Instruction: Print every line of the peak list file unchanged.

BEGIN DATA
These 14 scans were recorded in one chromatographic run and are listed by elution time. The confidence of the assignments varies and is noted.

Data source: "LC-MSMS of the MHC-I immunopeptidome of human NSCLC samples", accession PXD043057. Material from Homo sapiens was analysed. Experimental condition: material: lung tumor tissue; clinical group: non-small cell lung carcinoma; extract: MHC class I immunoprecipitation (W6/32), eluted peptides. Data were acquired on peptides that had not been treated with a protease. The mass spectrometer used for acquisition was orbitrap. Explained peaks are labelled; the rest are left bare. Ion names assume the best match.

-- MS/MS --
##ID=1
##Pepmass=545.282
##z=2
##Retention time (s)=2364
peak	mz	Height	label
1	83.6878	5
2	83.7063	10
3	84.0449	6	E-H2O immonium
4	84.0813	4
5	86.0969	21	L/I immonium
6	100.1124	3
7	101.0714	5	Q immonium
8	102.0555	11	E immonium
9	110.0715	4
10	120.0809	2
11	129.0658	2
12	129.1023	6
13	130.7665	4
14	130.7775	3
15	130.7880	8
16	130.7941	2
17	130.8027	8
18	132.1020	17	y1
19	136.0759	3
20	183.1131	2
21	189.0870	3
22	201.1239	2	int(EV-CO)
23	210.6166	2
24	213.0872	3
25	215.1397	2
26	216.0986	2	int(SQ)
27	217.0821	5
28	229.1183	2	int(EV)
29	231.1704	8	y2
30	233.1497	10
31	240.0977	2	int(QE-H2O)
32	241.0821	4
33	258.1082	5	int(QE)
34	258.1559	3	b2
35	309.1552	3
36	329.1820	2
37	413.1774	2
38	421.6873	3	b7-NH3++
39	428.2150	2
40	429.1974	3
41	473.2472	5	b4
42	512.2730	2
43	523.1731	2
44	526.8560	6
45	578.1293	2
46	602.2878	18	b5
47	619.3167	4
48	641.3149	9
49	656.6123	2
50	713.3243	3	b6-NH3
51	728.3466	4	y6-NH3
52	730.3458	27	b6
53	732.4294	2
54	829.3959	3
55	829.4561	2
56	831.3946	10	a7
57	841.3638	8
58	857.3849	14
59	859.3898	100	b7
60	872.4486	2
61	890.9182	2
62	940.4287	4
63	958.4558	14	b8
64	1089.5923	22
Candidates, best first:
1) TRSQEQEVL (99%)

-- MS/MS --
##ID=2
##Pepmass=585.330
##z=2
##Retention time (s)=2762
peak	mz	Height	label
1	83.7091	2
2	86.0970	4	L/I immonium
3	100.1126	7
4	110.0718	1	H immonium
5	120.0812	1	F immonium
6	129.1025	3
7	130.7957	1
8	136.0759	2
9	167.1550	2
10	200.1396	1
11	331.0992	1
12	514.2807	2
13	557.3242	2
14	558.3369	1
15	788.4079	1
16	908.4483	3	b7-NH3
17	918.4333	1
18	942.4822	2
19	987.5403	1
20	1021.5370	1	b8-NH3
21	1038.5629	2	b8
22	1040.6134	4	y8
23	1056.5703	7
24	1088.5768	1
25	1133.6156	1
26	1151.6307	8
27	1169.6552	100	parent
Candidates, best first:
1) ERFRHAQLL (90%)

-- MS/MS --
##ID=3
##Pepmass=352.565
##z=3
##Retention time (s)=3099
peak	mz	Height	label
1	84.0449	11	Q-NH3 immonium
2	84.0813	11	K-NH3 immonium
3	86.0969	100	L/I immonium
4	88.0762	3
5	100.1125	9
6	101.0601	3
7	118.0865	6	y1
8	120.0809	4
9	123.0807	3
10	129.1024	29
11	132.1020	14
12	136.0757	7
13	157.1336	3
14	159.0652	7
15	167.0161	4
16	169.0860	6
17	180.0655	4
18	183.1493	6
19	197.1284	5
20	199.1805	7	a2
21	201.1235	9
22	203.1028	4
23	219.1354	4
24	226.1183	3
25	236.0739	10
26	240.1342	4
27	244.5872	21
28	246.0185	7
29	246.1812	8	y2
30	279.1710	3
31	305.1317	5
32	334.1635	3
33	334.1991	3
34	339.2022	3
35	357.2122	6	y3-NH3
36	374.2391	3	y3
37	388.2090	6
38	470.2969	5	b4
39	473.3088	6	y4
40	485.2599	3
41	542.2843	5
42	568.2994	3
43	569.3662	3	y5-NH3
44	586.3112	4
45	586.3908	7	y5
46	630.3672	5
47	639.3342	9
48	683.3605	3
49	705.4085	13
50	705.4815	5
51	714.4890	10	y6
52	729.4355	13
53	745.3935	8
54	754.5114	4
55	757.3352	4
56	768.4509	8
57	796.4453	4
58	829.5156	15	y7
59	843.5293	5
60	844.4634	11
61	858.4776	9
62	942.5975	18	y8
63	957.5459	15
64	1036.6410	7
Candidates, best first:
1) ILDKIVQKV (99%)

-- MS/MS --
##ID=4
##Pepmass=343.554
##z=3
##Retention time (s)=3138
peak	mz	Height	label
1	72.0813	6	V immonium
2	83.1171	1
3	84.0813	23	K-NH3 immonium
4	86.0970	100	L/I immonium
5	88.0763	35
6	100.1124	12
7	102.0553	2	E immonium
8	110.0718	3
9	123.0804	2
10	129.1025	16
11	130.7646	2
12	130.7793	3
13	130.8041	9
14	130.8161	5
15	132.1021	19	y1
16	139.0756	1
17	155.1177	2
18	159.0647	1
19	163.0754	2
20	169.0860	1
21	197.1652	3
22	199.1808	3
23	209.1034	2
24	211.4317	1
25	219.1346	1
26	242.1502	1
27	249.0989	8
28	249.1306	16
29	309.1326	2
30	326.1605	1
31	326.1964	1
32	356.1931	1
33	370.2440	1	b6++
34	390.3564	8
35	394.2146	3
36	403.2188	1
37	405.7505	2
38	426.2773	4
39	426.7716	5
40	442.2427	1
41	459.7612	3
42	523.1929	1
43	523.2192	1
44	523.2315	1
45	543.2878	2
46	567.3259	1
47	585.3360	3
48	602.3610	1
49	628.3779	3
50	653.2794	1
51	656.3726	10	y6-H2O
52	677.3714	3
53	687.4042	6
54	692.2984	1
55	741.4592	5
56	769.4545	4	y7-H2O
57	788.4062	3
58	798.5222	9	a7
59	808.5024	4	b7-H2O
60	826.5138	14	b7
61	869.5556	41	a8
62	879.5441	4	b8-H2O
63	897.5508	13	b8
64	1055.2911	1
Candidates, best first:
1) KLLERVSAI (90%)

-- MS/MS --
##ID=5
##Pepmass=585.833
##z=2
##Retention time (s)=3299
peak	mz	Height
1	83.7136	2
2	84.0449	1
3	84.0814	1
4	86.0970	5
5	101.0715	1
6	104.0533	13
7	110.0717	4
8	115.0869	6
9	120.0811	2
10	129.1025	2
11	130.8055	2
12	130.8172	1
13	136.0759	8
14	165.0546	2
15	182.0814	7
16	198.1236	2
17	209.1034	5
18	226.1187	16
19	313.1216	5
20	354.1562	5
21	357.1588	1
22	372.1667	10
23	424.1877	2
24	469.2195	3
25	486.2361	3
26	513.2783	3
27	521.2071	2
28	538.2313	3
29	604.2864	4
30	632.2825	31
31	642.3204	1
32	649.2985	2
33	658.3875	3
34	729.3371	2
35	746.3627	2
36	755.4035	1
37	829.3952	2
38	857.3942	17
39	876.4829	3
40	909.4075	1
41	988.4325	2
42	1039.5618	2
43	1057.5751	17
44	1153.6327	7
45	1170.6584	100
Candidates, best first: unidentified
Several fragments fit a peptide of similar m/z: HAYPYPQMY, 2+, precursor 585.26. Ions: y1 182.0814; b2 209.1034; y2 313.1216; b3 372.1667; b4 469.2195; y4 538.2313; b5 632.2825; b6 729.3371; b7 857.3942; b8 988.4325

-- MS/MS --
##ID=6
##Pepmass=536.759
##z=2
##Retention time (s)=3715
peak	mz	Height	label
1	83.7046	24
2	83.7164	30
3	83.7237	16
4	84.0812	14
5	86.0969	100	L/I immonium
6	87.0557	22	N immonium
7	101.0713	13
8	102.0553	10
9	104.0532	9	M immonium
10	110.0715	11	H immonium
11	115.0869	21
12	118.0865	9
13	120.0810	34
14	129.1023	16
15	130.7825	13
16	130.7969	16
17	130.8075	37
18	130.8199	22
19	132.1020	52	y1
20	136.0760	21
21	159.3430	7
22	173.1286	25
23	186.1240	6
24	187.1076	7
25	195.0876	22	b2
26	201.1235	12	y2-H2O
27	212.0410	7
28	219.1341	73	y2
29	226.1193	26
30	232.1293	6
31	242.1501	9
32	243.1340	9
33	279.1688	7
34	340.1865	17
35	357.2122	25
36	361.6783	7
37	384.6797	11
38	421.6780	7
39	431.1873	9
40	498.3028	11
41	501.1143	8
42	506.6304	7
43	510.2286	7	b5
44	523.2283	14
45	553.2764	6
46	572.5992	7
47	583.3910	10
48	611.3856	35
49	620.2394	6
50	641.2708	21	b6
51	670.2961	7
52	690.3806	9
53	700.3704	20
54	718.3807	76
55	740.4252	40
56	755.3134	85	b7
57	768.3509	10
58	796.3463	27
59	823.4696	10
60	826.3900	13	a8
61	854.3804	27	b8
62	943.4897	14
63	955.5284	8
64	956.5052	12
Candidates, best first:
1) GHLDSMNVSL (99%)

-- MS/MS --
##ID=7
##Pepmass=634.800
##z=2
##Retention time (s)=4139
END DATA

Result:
These 14 scans were recorded in one chromatographic run and are listed by elution time. The confidence of the assignments varies and is noted.

Data source: "LC-MSMS of the MHC-I immunopeptidome of human NSCLC samples", accession PXD043057. Material from Homo sapiens was analysed. Experimental condition: material: lung tumor tissue; clinical group: non-small cell lung carcinoma; extract: MHC class I immunoprecipitation (W6/32), eluted peptides. Data were acquired on peptides that had not been treated with a protease. The mass spectrometer used for acquisition was orbitrap. Explained peaks are labelled; the rest are left bare. Ion names assume the best match.

-- MS/MS --
##ID=1
##Pepmass=545.282
##z=2
##Retention time (s)=2364
peak	mz	Height	label
1	83.6878	5
2	83.7063	10
3	84.0449	6	E-H2O immonium
4	84.0813	4
5	86.0969	21	L/I immonium
6	100.1124	3
7	101.0714	5	Q immonium
8	102.0555	11	E immonium
9	110.0715	4
10	120.0809	2
11	129.0658	2
12	129.1023	6
13	130.7665	4
14	130.7775	3
15	130.7880	8
16	130.7941	2
17	130.8027	8
18	132.1020	17	y1
19	136.0759	3
20	183.1131	2
21	189.0870	3
22	201.1239	2	int(EV-CO)
23	210.6166	2
24	213.0872	3
25	215.1397	2
26	216.0986	2	int(SQ)
27	217.0821	5
28	229.1183	2	int(EV)
29	231.1704	8	y2
30	233.1497	10
31	240.0977	2	int(QE-H2O)
32	241.0821	4
33	258.1082	5	int(QE)
34	258.1559	3	b2
35	309.1552	3
36	329.1820	2
37	413.1774	2
38	421.6873	3	b7-NH3++
39	428.2150	2
40	429.1974	3
41	473.2472	5	b4
42	512.2730	2
43	523.1731	2
44	526.8560	6
45	578.1293	2
46	602.2878	18	b5
47	619.3167	4
48	641.3149	9
49	656.6123	2
50	713.3243	3	b6-NH3
51	728.3466	4	y6-NH3
52	730.3458	27	b6
53	732.4294	2
54	829.3959	3
55	829.4561	2
56	831.3946	10	a7
57	841.3638	8
58	857.3849	14
59	859.3898	100	b7
60	872.4486	2
61	890.9182	2
62	940.4287	4
63	958.4558	14	b8
64	1089.5923	22
Candidates, best first:
1) TRSQEQEVL (99%)

-- MS/MS --
##ID=2
##Pepmass=585.330
##z=2
##Retention time (s)=2762
peak	mz	Height	label
1	83.7091	2
2	86.0970	4	L/I immonium
3	100.1126	7
4	110.0718	1	H immonium
5	120.0812	1	F immonium
6	129.1025	3
7	130.7957	1
8	136.0759	2
9	167.1550	2
10	200.1396	1
11	331.0992	1
12	514.2807	2
13	557.3242	2
14	558.3369	1
15	788.4079	1
16	908.4483	3	b7-NH3
17	918.4333	1
18	942.4822	2
19	987.5403	1
20	1021.5370	1	b8-NH3
21	1038.5629	2	b8
22	1040.6134	4	y8
23	1056.5703	7
24	1088.5768	1
25	1133.6156	1
26	1151.6307	8
27	1169.6552	100	parent
Candidates, best first:
1) ERFRHAQLL (90%)

-- MS/MS --
##ID=3
##Pepmass=352.565
##z=3
##Retention time (s)=3099
peak	mz	Height	label
1	84.0449	11	Q-NH3 immonium
2	84.0813	11	K-NH3 immonium
3	86.0969	100	L/I immonium
4	88.0762	3
5	100.1125	9
6	101.0601	3
7	118.0865	6	y1
8	120.0809	4
9	123.0807	3
10	129.1024	29
11	132.1020	14
12	136.0757	7
13	157.1336	3
14	159.0652	7
15	167.0161	4
16	169.0860	6
17	180.0655	4
18	183.1493	6
19	197.1284	5
20	199.1805	7	a2
21	201.1235	9
22	203.1028	4
23	219.1354	4
24	226.1183	3
25	236.0739	10
26	240.1342	4
27	244.5872	21
28	246.0185	7
29	246.1812	8	y2
30	279.1710	3
31	305.1317	5
32	334.1635	3
33	334.1991	3
34	339.2022	3
35	357.2122	6	y3-NH3
36	374.2391	3	y3
37	388.2090	6
38	470.2969	5	b4
39	473.3088	6	y4
40	485.2599	3
41	542.2843	5
42	568.2994	3
43	569.3662	3	y5-NH3
44	586.3112	4
45	586.3908	7	y5
46	630.3672	5
47	639.3342	9
48	683.3605	3
49	705.4085	13
50	705.4815	5
51	714.4890	10	y6
52	729.4355	13
53	745.3935	8
54	754.5114	4
55	757.3352	4
56	768.4509	8
57	796.4453	4
58	829.5156	15	y7
59	843.5293	5
60	844.4634	11
61	858.4776	9
62	942.5975	18	y8
63	957.5459	15
64	1036.6410	7
Candidates, best first:
1) ILDKIVQKV (99%)

-- MS/MS --
##ID=4
##Pepmass=343.554
##z=3
##Retention time (s)=3138
peak	mz	Height	label
1	72.0813	6	V immonium
2	83.1171	1
3	84.0813	23	K-NH3 immonium
4	86.0970	100	L/I immonium
5	88.0763	35
6	100.1124	12
7	102.0553	2	E immonium
8	110.0718	3
9	123.0804	2
10	129.1025	16
11	130.7646	2
12	130.7793	3
13	130.8041	9
14	130.8161	5
15	132.1021	19	y1
16	139.0756	1
17	155.1177	2
18	159.0647	1
19	163.0754	2
20	169.0860	1
21	197.1652	3
22	199.1808	3
23	209.1034	2
24	211.4317	1
25	219.1346	1
26	242.1502	1
27	249.0989	8
28	249.1306	16
29	309.1326	2
30	326.1605	1
31	326.1964	1
32	356.1931	1
33	370.2440	1	b6++
34	390.3564	8
35	394.2146	3
36	403.2188	1
37	405.7505	2
38	426.2773	4
39	426.7716	5
40	442.2427	1
41	459.7612	3
42	523.1929	1
43	523.2192	1
44	523.2315	1
45	543.2878	2
46	567.3259	1
47	585.3360	3
48	602.3610	1
49	628.3779	3
50	653.2794	1
51	656.3726	10	y6-H2O
52	677.3714	3
53	687.4042	6
54	692.2984	1
55	741.4592	5
56	769.4545	4	y7-H2O
57	788.4062	3
58	798.5222	9	a7
59	808.5024	4	b7-H2O
60	826.5138	14	b7
61	869.5556	41	a8
62	879.5441	4	b8-H2O
63	897.5508	13	b8
64	1055.2911	1
Candidates, best first:
1) KLLERVSAI (90%)

-- MS/MS --
##ID=5
##Pepmass=585.833
##z=2
##Retention time (s)=3299
peak	mz	Height
1	83.7136	2
2	84.0449	1
3	84.0814	1
4	86.0970	5
5	101.0715	1
6	104.0533	13
7	110.0717	4
8	115.0869	6
9	120.0811	2
10	129.1025	2
11	130.8055	2
12	130.8172	1
13	136.0759	8
14	165.0546	2
15	182.0814	7
16	198.1236	2
17	209.1034	5
18	226.1187	16
19	313.1216	5
20	354.1562	5
21	357.1588	1
22	372.1667	10
23	424.1877	2
24	469.2195	3
25	486.2361	3
26	513.2783	3
27	521.2071	2
28	538.2313	3
29	604.2864	4
30	632.2825	31
31	642.3204	1
32	649.2985	2
33	658.3875	3
34	729.3371	2
35	746.3627	2
36	755.4035	1
37	829.3952	2
38	857.3942	17
39	876.4829	3
40	909.4075	1
41	988.4325	2
42	1039.5618	2
43	1057.5751	17
44	1153.6327	7
45	1170.6584	100
Candidates, best first: unidentified
Several fragments fit a peptide of similar m/z: HAYPYPQMY, 2+, precursor 585.26. Ions: y1 182.0814; b2 209.1034; y2 313.1216; b3 372.1667; b4 469.2195; y4 538.2313; b5 632.2825; b6 729.3371; b7 857.3942; b8 988.4325

-- MS/MS --
##ID=6
##Pepmass=536.759
##z=2
##Retention time (s)=3715
peak	mz	Height	label
1	83.7046	24
2	83.7164	30
3	83.7237	16
4	84.0812	14
5	86.0969	100	L/I immonium
6	87.0557	22	N immonium
7	101.0713	13
8	102.0553	10
9	104.0532	9	M immonium
10	110.0715	11	H immonium
11	115.0869	21
12	118.0865	9
13	120.0810	34
14	129.1023	16
15	130.7825	13
16	130.7969	16
17	130.8075	37
18	130.8199	22
19	132.1020	52	y1
20	136.0760	21
21	159.3430	7
22	173.1286	25
23	186.1240	6
24	187.1076	7
25	195.0876	22	b2
26	201.1235	12	y2-H2O
27	212.0410	7
28	219.1341	73	y2
29	226.1193	26
30	232.1293	6
31	242.1501	9
32	243.1340	9
33	279.1688	7
34	340.1865	17
35	357.2122	25
36	361.6783	7
37	384.6797	11
38	421.6780	7
39	431.1873	9
40	498.3028	11
41	501.1143	8
42	506.6304	7
43	510.2286	7	b5
44	523.2283	14
45	553.2764	6
46	572.5992	7
47	583.3910	10
48	611.3856	35
49	620.2394	6
50	641.2708	21	b6
51	670.2961	7
52	690.3806	9
53	700.3704	20
54	718.3807	76
55	740.4252	40
56	755.3134	85	b7
57	768.3509	10
58	796.3463	27
59	823.4696	10
60	826.3900	13	a8
61	854.3804	27	b8
62	943.4897	14
63	955.5284	8
64	956.5052	12
Candidates, best first:
1) GHLDSMNVSL (99%)

-- MS/MS --
##ID=7
##Pepmass=634.800
##z=2
##Retention time (s)=4139